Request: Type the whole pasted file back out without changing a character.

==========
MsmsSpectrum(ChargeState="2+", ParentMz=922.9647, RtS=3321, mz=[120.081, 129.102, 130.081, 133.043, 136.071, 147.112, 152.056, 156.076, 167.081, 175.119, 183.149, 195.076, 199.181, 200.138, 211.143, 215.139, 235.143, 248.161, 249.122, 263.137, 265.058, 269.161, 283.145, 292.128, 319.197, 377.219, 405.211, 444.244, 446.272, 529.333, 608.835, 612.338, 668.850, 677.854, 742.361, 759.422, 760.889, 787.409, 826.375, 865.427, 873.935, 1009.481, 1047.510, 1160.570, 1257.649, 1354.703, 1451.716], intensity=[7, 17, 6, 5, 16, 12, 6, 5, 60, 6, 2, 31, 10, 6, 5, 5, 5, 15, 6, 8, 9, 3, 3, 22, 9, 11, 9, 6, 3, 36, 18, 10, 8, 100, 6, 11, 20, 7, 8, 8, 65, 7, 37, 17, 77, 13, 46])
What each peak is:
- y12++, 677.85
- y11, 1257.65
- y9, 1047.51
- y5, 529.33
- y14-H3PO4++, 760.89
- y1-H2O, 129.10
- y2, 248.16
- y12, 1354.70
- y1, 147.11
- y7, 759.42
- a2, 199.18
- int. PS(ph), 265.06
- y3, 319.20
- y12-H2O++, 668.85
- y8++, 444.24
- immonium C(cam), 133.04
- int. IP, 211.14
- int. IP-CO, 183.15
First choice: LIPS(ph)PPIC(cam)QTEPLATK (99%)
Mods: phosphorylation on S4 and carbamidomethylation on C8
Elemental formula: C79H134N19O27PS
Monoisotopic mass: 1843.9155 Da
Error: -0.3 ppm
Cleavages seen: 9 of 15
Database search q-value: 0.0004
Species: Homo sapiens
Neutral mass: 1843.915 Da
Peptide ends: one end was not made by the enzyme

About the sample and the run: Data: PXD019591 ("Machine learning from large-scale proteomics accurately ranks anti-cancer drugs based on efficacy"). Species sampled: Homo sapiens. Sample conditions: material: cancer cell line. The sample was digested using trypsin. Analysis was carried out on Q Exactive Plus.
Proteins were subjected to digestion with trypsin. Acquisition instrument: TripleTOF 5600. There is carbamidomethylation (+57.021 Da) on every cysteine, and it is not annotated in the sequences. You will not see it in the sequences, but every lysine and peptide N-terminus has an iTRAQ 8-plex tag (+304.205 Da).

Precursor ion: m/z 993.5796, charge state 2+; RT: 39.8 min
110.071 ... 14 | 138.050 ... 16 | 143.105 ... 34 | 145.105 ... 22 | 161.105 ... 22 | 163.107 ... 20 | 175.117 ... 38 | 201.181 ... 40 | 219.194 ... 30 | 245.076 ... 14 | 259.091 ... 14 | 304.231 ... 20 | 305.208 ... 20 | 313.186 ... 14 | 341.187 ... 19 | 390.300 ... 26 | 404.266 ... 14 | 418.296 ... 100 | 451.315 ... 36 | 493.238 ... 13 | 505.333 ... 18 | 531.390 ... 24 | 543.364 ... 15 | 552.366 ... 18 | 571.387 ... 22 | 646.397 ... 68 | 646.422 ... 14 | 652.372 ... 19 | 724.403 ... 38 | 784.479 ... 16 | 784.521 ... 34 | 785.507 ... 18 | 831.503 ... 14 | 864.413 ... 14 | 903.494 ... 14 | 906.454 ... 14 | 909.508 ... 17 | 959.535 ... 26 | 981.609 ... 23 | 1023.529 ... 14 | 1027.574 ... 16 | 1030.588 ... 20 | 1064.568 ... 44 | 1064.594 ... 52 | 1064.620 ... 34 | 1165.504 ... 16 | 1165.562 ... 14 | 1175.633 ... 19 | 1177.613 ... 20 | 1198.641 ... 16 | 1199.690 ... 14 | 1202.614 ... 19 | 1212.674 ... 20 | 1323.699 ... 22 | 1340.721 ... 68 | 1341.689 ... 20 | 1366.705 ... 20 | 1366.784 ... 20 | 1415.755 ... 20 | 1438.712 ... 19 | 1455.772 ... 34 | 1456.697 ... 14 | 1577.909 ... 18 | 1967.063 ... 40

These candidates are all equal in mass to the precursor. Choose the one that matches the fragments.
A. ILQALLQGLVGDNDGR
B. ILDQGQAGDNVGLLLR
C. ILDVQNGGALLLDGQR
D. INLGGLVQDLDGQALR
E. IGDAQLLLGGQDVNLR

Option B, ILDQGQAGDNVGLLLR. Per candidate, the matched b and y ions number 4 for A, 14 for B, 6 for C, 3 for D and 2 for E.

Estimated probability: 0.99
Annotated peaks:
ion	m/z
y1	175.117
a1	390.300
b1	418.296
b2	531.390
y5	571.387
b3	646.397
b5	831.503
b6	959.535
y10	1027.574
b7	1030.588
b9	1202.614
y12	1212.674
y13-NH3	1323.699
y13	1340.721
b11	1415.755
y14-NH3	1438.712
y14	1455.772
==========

MsmsSpectrum(ChargeState="2+", ParentMz=922.9647, RtS=3321, mz=[120.081, 129.102, 130.081, 133.043, 136.071, 147.112, 152.056, 156.076, 167.081, 175.119, 183.149, 195.076, 199.181, 200.138, 211.143, 215.139, 235.143, 248.161, 249.122, 263.137, 265.058, 269.161, 283.145, 292.128, 319.197, 377.219, 405.211, 444.244, 446.272, 529.333, 608.835, 612.338, 668.850, 677.854, 742.361, 759.422, 760.889, 787.409, 826.375, 865.427, 873.935, 1009.481, 1047.510, 1160.570, 1257.649, 1354.703, 1451.716], intensity=[7, 17, 6, 5, 16, 12, 6, 5, 60, 6, 2, 31, 10, 6, 5, 5, 5, 15, 6, 8, 9, 3, 3, 22, 9, 11, 9, 6, 3, 36, 18, 10, 8, 100, 6, 11, 20, 7, 8, 8, 65, 7, 37, 17, 77, 13, 46])
What each peak is:
- y12++, 677.85
- y11, 1257.65
- y9, 1047.51
- y5, 529.33
- y14-H3PO4++, 760.89
- y1-H2O, 129.10
- y2, 248.16
- y12, 1354.70
- y1, 147.11
- y7, 759.42
- a2, 199.18
- int. PS(ph), 265.06
- y3, 319.20
- y12-H2O++, 668.85
- y8++, 444.24
- immonium C(cam), 133.04
- int. IP, 211.14
- int. IP-CO, 183.15
First choice: LIPS(ph)PPIC(cam)QTEPLATK (99%)
Mods: phosphorylation on S4 and carbamidomethylation on C8
Elemental formula: C79H134N19O27PS
Monoisotopic mass: 1843.9155 Da
Error: -0.3 ppm
Cleavages seen: 9 of 15
Database search q-value: 0.0004
Species: Homo sapiens
Neutral mass: 1843.915 Da
Peptide ends: one end was not made by the enzyme

About the sample and the run: Data: PXD019591 ("Machine learning from large-scale proteomics accurately ranks anti-cancer drugs based on efficacy"). Species sampled: Homo sapiens. Sample conditions: material: cancer cell line. The sample was digested using trypsin. Analysis was carried out on Q Exactive Plus.
Proteins were subjected to digestion with trypsin. Acquisition instrument: TripleTOF 5600. There is carbamidomethylation (+57.021 Da) on every cysteine, and it is not annotated in the sequences. You will not see it in the sequences, but every lysine and peptide N-terminus has an iTRAQ 8-plex tag (+304.205 Da).

Precursor ion: m/z 993.5796, charge state 2+; RT: 39.8 min
110.071 ... 14 | 138.050 ... 16 | 143.105 ... 34 | 145.105 ... 22 | 161.105 ... 22 | 163.107 ... 20 | 175.117 ... 38 | 201.181 ... 40 | 219.194 ... 30 | 245.076 ... 14 | 259.091 ... 14 | 304.231 ... 20 | 305.208 ... 20 | 313.186 ... 14 | 341.187 ... 19 | 390.300 ... 26 | 404.266 ... 14 | 418.296 ... 100 | 451.315 ... 36 | 493.238 ... 13 | 505.333 ... 18 | 531.390 ... 24 | 543.364 ... 15 | 552.366 ... 18 | 571.387 ... 22 | 646.397 ... 68 | 646.422 ... 14 | 652.372 ... 19 | 724.403 ... 38 | 784.479 ... 16 | 784.521 ... 34 | 785.507 ... 18 | 831.503 ... 14 | 864.413 ... 14 | 903.494 ... 14 | 906.454 ... 14 | 909.508 ... 17 | 959.535 ... 26 | 981.609 ... 23 | 1023.529 ... 14 | 1027.574 ... 16 | 1030.588 ... 20 | 1064.568 ... 44 | 1064.594 ... 52 | 1064.620 ... 34 | 1165.504 ... 16 | 1165.562 ... 14 | 1175.633 ... 19 | 1177.613 ... 20 | 1198.641 ... 16 | 1199.690 ... 14 | 1202.614 ... 19 | 1212.674 ... 20 | 1323.699 ... 22 | 1340.721 ... 68 | 1341.689 ... 20 | 1366.705 ... 20 | 1366.784 ... 20 | 1415.755 ... 20 | 1438.712 ... 19 | 1455.772 ... 34 | 1456.697 ... 14 | 1577.909 ... 18 | 1967.063 ... 40

These candidates are all equal in mass to the precursor. Choose the one that matches the fragments.
A. ILQALLQGLVGDNDGR
B. ILDQGQAGDNVGLLLR
C. ILDVQNGGALLLDGQR
D. INLGGLVQDLDGQALR
E. IGDAQLLLGGQDVNLR

Option B, ILDQGQAGDNVGLLLR. Per candidate, the matched b and y ions number 4 for A, 14 for B, 6 for C, 3 for D and 2 for E.

Estimated probability: 0.99
Annotated peaks:
ion	m/z
y1	175.117
a1	390.300
b1	418.296
b2	531.390
y5	571.387
b3	646.397
b5	831.503
b6	959.535
y10	1027.574
b7	1030.588
b9	1202.614
y12	1212.674
y13-NH3	1323.699
y13	1340.721
b11	1415.755
y14-NH3	1438.712
y14	1455.772